Tuckerman and Huntington Ravines have both LOW and MODERATE avalanche danger today. Natural and human triggered avalanches are unlikely in areas posted at Low and natural avalanches are unlikely and human triggered avalanches are possible for areas posted Moderate. We have not begun forecasting for the Escape Hatch, Lower Snowfields, or Little Headwall due to a general lack of snow in these areas. Forecasting will begin for these areas when conditions warrant although avalanche activity may occur before this point.
Tuckerman: Hillman’s Highway, Left Gully, Chute, and Center Bowl have Low avalanche danger. The Lip, Sluice, Right Gully, and the Lobster Claw have Moderate avalanche danger.
Huntington: South, Odell, Pinnacle, and Central have Low avalanche danger. Yale, Damnation and North have Moderate avalanche danger.
Very little has changed in the past 24 hours and much of the discussion from yesterday pertains to today. The summit received no new snow since Friday morning, but the Ravines saw some very minor loading when winds shifted to the NE around 11am yesterday. We witnessed this while in Tuckerman assessing conditions and saw snow plumes over the Sluice, Right Gully and the Lobster Claw. You might find a small new pocket or two high in some start zones, but these didn’t amount to much due to moderate winds and a wind shift back towards the N. A number of areas forecasted at Low have stability issues just below what I would consider the appropriate criteria to be listed at Moderate. Although they are posted at Low realize they aren’t the rock solid conditions we can see with very high winds or very cold temps after a rain event. Anchors and the broken nature of many snowfields are assisting some slabs to remain in place, but as you move through a patchwork of snow, bushes, rock and ice re-evaluate slab stability constantly. Due to the spatial variability across areas like the Center Bowl in Tuckerman expect changes in slab quality and strength. Slopes with southern aspects like the climbers right side of the Lip, the Sluice, Right Gully, Lobster Claw, Yale and Damnation and North have softer slabs in the strong lee protected from N winds than areas with other aspects posted at Low.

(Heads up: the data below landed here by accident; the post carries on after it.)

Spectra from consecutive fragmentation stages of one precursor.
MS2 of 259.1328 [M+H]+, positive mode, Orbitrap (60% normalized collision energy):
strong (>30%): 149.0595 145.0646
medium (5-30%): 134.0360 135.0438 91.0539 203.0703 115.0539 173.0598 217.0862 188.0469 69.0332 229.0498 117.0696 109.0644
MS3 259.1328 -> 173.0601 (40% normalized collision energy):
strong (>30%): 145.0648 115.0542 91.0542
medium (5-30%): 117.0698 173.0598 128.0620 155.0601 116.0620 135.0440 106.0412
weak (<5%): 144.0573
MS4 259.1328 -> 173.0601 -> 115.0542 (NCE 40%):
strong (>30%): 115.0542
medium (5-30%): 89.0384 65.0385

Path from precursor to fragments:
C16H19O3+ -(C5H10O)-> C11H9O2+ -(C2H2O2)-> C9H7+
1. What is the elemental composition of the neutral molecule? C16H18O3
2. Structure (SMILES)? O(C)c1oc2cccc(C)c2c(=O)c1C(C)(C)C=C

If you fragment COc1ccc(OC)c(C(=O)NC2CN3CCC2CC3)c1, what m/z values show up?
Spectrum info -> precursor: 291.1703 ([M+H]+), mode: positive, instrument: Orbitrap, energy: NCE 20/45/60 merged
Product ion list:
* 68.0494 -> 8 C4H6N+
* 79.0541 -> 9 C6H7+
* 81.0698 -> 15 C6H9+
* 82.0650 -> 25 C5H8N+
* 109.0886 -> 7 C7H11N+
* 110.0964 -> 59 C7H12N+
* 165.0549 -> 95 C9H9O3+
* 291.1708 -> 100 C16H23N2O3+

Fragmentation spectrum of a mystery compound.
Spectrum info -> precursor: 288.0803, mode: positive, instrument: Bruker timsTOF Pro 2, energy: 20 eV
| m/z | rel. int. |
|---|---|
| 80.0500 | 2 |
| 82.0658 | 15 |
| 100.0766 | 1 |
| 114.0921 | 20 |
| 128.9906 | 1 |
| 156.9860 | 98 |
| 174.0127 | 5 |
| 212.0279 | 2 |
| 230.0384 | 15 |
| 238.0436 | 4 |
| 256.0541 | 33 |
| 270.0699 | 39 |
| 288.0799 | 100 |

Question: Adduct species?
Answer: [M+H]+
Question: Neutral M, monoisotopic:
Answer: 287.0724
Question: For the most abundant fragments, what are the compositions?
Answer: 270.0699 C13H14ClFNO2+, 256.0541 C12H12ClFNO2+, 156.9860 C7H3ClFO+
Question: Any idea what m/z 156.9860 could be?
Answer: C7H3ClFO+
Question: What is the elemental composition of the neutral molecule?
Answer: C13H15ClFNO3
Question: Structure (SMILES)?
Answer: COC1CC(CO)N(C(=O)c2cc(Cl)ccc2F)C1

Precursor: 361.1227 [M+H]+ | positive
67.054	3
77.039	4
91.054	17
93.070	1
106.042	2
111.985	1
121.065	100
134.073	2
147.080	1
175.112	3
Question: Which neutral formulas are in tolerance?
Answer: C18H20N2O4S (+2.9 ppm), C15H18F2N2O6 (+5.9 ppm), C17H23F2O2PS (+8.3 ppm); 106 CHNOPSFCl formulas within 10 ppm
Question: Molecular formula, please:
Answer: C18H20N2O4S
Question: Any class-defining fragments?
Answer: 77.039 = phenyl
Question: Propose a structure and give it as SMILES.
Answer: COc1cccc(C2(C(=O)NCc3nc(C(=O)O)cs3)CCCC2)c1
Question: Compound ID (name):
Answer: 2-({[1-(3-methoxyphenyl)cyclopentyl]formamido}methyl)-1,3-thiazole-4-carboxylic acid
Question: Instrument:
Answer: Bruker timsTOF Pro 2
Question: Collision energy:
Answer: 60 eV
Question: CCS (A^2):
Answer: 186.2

The biggest impact of the snow accumulations this week is a such more hike friendly Tucks trail from Pinkham to Hermit Lake. It isn’t often I’m more excited about snow on the trail than snow in the Ravines but the water ice development on the first 1.5 miles from the parking lot was close to record breaking. We thank all the mountain travellers that packed new snow on top of the ice before it all blew away! The trail has gone from “crampons or die” to “ski poles would be helpful” conditions so although there is an icy patch or two they are fairly insignificant.
Some snow is poised to move in for perhaps later tomorrow. Timing and toals are a bit unclear depending on track but we will discuss it in Sunday mornings advisory. Have a great Holiday Weekend!
Safe travel in avalanche terrain requires training and experience. This advisory is just one tool to help you make your own decisions in avalanche terrain. You control your own risk by choosing where, when, and how you travel.
Anticipate a changing avalanche danger when actual weather differs from the higher summits forecast. For more information contact the Forest Service Snow Rangers, the AMC at the Pinkham Notch Visitor Center, or the caretakers at Hermit Lake Shelters or the Harvard Cabin.
This advisory expires at midnight. A new advisory will be issued tomorrow.
Christopher Joosen, Snow Ranger
USDA Forest Service